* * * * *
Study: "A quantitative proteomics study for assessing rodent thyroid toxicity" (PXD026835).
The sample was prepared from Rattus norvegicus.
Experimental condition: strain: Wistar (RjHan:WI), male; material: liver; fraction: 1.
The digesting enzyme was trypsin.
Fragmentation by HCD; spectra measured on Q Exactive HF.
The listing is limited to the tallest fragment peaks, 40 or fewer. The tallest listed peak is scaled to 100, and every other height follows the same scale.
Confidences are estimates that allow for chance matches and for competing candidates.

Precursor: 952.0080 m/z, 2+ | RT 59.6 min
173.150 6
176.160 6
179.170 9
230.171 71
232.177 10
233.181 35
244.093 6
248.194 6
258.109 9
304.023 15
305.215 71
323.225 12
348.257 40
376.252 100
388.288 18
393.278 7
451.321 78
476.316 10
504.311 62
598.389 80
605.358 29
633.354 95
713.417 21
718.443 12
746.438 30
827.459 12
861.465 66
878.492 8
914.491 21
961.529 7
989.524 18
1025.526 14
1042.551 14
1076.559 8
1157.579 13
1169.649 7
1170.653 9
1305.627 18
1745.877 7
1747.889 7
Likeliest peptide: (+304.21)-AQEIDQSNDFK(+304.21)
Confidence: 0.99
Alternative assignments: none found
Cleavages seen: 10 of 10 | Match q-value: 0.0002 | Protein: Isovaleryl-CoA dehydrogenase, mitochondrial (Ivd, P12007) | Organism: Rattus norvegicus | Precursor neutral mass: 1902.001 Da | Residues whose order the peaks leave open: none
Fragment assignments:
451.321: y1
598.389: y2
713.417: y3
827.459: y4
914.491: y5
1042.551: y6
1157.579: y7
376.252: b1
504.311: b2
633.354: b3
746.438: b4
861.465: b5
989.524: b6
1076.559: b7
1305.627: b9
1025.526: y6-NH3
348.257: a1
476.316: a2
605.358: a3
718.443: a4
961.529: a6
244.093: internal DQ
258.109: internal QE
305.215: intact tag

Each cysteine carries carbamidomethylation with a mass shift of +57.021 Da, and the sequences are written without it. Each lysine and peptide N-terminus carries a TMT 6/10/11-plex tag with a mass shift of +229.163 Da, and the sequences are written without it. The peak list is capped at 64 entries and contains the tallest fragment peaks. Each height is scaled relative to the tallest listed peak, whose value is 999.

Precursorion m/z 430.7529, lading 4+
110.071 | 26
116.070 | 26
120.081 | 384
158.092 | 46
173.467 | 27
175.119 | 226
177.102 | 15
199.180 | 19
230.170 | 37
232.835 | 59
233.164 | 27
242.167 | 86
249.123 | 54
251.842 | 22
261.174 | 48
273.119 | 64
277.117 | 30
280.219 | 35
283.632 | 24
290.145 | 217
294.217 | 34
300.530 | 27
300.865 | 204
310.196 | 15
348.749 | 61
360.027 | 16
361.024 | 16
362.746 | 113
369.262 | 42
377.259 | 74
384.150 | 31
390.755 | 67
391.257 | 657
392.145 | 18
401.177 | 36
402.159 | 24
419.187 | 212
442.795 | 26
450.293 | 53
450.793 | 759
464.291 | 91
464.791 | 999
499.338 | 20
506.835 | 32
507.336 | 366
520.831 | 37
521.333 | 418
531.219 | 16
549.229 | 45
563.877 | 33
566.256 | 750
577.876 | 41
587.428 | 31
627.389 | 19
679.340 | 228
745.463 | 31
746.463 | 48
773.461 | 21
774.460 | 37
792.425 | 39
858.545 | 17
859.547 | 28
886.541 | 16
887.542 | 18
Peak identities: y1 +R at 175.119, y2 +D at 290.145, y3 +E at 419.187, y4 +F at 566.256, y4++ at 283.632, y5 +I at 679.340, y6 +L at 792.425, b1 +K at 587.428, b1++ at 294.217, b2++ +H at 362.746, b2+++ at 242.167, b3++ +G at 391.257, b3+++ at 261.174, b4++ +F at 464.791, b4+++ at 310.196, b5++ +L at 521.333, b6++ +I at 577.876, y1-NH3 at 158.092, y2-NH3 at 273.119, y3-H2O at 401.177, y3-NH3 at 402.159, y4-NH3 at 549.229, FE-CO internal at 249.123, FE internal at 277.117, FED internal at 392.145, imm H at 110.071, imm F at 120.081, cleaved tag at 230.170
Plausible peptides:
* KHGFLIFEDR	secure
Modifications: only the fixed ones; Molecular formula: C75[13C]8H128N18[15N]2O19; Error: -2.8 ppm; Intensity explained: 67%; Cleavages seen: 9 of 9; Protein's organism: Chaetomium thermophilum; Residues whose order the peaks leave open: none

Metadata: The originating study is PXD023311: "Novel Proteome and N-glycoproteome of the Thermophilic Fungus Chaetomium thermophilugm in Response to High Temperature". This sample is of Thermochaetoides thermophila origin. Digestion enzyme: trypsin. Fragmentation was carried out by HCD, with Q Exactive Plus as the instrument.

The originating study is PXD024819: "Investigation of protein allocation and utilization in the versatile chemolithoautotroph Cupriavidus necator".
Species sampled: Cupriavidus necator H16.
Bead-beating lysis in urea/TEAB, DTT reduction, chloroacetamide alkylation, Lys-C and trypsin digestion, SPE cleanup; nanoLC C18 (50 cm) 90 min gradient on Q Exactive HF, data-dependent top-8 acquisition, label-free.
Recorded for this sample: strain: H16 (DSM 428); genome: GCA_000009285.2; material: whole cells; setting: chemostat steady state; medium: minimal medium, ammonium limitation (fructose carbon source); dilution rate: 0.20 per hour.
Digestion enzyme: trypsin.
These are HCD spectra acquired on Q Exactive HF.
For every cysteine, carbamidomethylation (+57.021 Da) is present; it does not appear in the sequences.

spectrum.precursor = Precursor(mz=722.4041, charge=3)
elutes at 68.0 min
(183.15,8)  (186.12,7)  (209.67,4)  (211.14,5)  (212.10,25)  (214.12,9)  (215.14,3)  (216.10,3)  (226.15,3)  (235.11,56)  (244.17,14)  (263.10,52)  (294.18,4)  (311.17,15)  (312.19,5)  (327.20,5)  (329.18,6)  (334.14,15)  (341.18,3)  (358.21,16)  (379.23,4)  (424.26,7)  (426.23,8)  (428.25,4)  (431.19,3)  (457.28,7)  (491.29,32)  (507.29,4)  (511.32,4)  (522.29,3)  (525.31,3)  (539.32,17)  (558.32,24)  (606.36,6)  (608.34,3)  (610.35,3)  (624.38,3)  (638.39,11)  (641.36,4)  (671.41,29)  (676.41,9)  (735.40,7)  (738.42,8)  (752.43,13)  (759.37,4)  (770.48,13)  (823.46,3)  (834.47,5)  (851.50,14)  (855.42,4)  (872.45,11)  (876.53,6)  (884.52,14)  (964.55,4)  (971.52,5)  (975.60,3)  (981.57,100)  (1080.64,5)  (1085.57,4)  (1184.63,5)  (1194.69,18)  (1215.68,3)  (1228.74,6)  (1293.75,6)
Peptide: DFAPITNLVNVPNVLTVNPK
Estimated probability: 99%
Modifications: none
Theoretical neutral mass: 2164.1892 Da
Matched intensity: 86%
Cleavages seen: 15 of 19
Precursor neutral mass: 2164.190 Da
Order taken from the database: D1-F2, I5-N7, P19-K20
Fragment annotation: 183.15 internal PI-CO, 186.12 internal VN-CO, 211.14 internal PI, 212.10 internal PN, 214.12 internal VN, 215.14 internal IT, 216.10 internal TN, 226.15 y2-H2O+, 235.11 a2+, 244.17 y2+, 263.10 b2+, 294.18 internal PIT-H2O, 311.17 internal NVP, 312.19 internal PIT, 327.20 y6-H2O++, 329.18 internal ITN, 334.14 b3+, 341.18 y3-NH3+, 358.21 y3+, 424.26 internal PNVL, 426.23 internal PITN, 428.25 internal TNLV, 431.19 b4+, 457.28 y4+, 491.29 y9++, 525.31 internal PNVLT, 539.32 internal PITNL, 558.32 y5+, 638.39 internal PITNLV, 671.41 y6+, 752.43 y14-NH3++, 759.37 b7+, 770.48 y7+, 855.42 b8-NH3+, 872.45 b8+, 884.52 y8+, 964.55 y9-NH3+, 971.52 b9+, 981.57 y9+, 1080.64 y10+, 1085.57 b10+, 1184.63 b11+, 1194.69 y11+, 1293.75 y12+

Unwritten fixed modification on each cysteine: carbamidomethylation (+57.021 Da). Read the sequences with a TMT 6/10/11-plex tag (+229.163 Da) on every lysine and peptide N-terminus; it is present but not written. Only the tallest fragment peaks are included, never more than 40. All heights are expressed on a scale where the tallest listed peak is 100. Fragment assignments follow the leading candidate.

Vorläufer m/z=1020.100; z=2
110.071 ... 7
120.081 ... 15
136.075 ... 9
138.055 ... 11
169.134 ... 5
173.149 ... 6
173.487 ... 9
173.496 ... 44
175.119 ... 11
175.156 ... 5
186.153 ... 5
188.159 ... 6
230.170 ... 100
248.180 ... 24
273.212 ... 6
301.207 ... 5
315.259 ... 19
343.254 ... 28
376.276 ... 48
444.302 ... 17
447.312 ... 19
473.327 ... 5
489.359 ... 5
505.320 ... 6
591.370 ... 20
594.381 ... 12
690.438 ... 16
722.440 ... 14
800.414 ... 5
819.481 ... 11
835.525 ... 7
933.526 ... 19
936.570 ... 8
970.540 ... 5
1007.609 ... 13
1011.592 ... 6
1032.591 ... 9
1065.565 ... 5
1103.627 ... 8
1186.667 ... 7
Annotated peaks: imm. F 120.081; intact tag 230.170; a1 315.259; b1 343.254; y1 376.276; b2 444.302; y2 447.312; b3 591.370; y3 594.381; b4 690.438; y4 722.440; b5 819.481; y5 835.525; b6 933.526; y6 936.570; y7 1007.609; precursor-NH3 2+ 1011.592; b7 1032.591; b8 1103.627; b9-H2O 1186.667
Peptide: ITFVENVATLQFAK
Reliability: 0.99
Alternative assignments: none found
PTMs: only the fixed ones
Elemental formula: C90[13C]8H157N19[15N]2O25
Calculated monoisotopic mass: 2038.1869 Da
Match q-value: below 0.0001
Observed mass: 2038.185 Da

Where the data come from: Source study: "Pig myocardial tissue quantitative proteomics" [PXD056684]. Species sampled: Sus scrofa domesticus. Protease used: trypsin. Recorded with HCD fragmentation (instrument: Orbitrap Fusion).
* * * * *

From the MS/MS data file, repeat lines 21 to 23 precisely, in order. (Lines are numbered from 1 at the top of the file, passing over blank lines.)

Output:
348.257 40
376.252 100
388.288 18